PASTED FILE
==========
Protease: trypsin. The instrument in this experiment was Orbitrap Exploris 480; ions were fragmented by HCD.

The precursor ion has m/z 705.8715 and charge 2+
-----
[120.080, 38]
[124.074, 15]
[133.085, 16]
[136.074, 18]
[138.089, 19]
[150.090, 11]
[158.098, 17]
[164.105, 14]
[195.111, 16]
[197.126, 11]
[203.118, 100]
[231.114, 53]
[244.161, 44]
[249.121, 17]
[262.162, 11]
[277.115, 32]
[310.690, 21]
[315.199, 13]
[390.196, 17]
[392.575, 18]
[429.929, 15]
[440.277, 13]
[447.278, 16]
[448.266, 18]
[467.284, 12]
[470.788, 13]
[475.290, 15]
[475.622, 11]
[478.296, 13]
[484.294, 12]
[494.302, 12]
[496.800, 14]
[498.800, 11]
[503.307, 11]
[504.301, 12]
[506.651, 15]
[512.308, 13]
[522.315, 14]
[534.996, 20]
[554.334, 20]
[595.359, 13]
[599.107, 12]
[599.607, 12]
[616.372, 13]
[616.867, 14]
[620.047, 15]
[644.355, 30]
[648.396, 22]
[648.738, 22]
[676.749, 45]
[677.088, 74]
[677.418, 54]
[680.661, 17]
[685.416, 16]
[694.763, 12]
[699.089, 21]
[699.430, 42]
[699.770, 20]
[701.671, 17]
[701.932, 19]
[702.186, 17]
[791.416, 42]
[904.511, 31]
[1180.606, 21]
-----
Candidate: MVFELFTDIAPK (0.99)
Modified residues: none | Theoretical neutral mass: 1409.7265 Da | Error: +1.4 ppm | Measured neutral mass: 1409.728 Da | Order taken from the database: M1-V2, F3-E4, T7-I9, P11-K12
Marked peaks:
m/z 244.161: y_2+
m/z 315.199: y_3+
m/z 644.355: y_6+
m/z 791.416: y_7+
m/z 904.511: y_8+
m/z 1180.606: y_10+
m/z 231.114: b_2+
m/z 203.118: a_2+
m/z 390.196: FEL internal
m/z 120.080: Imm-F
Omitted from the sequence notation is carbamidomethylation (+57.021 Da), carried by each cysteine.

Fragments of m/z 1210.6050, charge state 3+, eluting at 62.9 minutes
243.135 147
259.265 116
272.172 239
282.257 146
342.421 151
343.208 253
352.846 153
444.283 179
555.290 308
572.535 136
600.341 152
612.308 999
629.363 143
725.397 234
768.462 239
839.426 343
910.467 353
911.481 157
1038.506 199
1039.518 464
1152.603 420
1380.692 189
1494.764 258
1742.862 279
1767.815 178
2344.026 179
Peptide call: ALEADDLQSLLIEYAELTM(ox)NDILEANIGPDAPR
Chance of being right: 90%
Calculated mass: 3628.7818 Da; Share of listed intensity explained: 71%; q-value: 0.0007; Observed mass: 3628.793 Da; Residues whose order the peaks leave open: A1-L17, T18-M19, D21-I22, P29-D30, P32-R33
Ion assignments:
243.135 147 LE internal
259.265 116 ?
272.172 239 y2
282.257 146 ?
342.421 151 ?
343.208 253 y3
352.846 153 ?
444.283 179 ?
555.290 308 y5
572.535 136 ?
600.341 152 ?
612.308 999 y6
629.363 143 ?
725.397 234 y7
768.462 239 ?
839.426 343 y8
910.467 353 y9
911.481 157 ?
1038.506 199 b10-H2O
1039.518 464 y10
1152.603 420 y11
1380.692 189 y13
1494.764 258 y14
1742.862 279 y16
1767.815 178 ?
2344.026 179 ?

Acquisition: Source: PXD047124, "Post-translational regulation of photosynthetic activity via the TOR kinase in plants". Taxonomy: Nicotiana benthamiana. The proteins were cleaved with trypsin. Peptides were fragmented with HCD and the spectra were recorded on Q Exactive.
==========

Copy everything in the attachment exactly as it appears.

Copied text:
Protease: trypsin. The instrument in this experiment was Orbitrap Exploris 480; ions were fragmented by HCD.

The precursor ion has m/z 705.8715 and charge 2+
-----
[120.080, 38]
[124.074, 15]
[133.085, 16]
[136.074, 18]
[138.089, 19]
[150.090, 11]
[158.098, 17]
[164.105, 14]
[195.111, 16]
[197.126, 11]
[203.118, 100]
[231.114, 53]
[244.161, 44]
[249.121, 17]
[262.162, 11]
[277.115, 32]
[310.690, 21]
[315.199, 13]
[390.196, 17]
[392.575, 18]
[429.929, 15]
[440.277, 13]
[447.278, 16]
[448.266, 18]
[467.284, 12]
[470.788, 13]
[475.290, 15]
[475.622, 11]
[478.296, 13]
[484.294, 12]
[494.302, 12]
[496.800, 14]
[498.800, 11]
[503.307, 11]
[504.301, 12]
[506.651, 15]
[512.308, 13]
[522.315, 14]
[534.996, 20]
[554.334, 20]
[595.359, 13]
[599.107, 12]
[599.607, 12]
[616.372, 13]
[616.867, 14]
[620.047, 15]
[644.355, 30]
[648.396, 22]
[648.738, 22]
[676.749, 45]
[677.088, 74]
[677.418, 54]
[680.661, 17]
[685.416, 16]
[694.763, 12]
[699.089, 21]
[699.430, 42]
[699.770, 20]
[701.671, 17]
[701.932, 19]
[702.186, 17]
[791.416, 42]
[904.511, 31]
[1180.606, 21]
-----
Candidate: MVFELFTDIAPK (0.99)
Modified residues: none | Theoretical neutral mass: 1409.7265 Da | Error: +1.4 ppm | Measured neutral mass: 1409.728 Da | Order taken from the database: M1-V2, F3-E4, T7-I9, P11-K12
Marked peaks:
m/z 244.161: y_2+
m/z 315.199: y_3+
m/z 644.355: y_6+
m/z 791.416: y_7+
m/z 904.511: y_8+
m/z 1180.606: y_10+
m/z 231.114: b_2+
m/z 203.118: a_2+
m/z 390.196: FEL internal
m/z 120.080: Imm-F
Omitted from the sequence notation is carbamidomethylation (+57.021 Da), carried by each cysteine.

Fragments of m/z 1210.6050, charge state 3+, eluting at 62.9 minutes
243.135 147
259.265 116
272.172 239
282.257 146
342.421 151
343.208 253
352.846 153
444.283 179
555.290 308
572.535 136
600.341 152
612.308 999
629.363 143
725.397 234
768.462 239
839.426 343
910.467 353
911.481 157
1038.506 199
1039.518 464
1152.603 420
1380.692 189
1494.764 258
1742.862 279
1767.815 178
2344.026 179
Peptide call: ALEADDLQSLLIEYAELTM(ox)NDILEANIGPDAPR
Chance of being right: 90%
Calculated mass: 3628.7818 Da; Share of listed intensity explained: 71%; q-value: 0.0007; Observed mass: 3628.793 Da; Residues whose order the peaks leave open: A1-L17, T18-M19, D21-I22, P29-D30, P32-R33
Ion assignments:
243.135 147 LE internal
259.265 116 ?
272.172 239 y2
282.257 146 ?
342.421 151 ?
343.208 253 y3
352.846 153 ?
444.283 179 ?
555.290 308 y5
572.535 136 ?
600.341 152 ?
612.308 999 y6
629.363 143 ?
725.397 234 y7
768.462 239 ?
839.426 343 y8
910.467 353 y9
911.481 157 ?
1038.506 199 b10-H2O
1039.518 464 y10
1152.603 420 y11
1380.692 189 y13
1494.764 258 y14
1742.862 279 y16
1767.815 178 ?
2344.026 179 ?

Acquisition: Source: PXD047124, "Post-translational regulation of photosynthetic activity via the TOR kinase in plants". Taxonomy: Nicotiana benthamiana. The proteins were cleaved with trypsin. Peptides were fragmented with HCD and the spectra were recorded on Q Exactive.